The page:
WoW "Gold Farming" Class Action Update

UPDATE:  Although I would've liked to see more of this case (just so I could work in "For the Horde" in a blog entry but somehow I just did), it appears there has been a settlement in the case filed by a player of Blizzard's World of Warcraft against so-called "gold farmers," who generate ("farm") virtual gold in-game to sell to players for "real world" money.  It looks like the case is not over yet though as the plaintiff moved for leave to file a motion to enforce the settlement under seal (which was only granted in part, see the Court's order here PDF, 4 pages).  As a side note, even though the motion to file under seal was unopposed, it was comforting to have the Court seriously consider the public's interest in having access to judicial records and to limit the parties' right to file documents under seal.

For my earlier discussion of the case (Hernandez v. IGE U.S. LLC, Case No. 07-21403-CIV-COHN (S.D. Fla.)) and the amended complaint filed in the case, see here.

Class Action Complaint Filed Over Virtual World "Gold Farming"

Being a bit of a WoW aficionado, I can't pass up a story where the virtual and legal worlds collide.  Marty Schwimmer at The Trademark Blog has just such a story with the news that a player of Blizzard Entertainment's enormously-successful MMORPG (massively multiplayer online role-playing game) World of Warcraft, has filed a class action complaint in federal court in Florida against alleged so-called "gold farmers," who generate virtual gold and sell it to players for "real life" money.

The plaintiff has asserted, among other claims, causes of action for breach of third party beneficiary contract (the End User License Agreement and Terms of Use Agreement), violation of the Computer Fraud and Abuse Act, violation of state consumer protection acts and conspiracy.

You can find the amended complaint here (PDF, 48 pages) and answer here (PDF, 19 pages).

Posting Modified Service Contract on Website Not Sufficient Notice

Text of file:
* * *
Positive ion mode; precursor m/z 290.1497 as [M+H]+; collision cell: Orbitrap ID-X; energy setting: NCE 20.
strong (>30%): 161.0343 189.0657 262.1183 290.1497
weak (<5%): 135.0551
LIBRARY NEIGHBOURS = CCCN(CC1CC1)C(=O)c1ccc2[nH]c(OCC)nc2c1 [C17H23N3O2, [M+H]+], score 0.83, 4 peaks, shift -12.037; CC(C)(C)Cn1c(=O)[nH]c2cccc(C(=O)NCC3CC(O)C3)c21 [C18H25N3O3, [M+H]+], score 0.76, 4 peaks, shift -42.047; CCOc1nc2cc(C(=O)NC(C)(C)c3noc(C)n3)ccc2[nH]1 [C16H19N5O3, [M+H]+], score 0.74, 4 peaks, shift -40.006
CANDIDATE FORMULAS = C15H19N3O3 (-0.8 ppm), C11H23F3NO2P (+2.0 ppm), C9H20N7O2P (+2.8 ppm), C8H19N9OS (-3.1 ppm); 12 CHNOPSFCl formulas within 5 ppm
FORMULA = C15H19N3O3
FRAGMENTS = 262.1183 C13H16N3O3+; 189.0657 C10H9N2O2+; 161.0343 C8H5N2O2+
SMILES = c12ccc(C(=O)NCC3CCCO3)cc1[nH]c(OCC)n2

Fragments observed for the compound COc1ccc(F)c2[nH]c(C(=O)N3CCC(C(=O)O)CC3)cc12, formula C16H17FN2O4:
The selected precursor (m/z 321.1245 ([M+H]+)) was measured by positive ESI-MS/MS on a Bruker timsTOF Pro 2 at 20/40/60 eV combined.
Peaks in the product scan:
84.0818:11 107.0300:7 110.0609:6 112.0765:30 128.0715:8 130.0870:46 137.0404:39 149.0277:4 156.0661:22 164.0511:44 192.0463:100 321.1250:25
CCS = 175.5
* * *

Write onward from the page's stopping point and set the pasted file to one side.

In a brief but no less interesting per curiam opinion, the Ninth Circuit vacated an order compelling arbitration that was based on a modified service contract posted on the service provider's website without specific notice to the customer of the changes to the contract.

In Douglas v. United States District Court, the plaintiff contracted for long distance telephone service with America Online, which service was subsequently acquired by Talk America.  After the acquisition, Talk America made four additions to the service contract, including additional service charges and an arbitration clause, and posted the revised contract on its website.  According to the plaintiff, however, Talk America did not notify him that the service contract had changed.  After the plaintiff learned of the changes, he filed a class action lawsuit in federal district court and Talk America moved to compel arbitration based on the modified service contract, which the District Court granted.

The Ninth Circuit disagreed with the District Court, however, concluding that Talk America could not unilaterally change the terms of the contract and that the plaintiff was not bound by the terms of the revised contract when he was not notified of the changes.  Notably, merely posting the revised contract on the website was insufficient notice of the changes as "[p]arties to a contract have no obligation to check the terms on a periodic basis to learn whether they have been changed by the other side."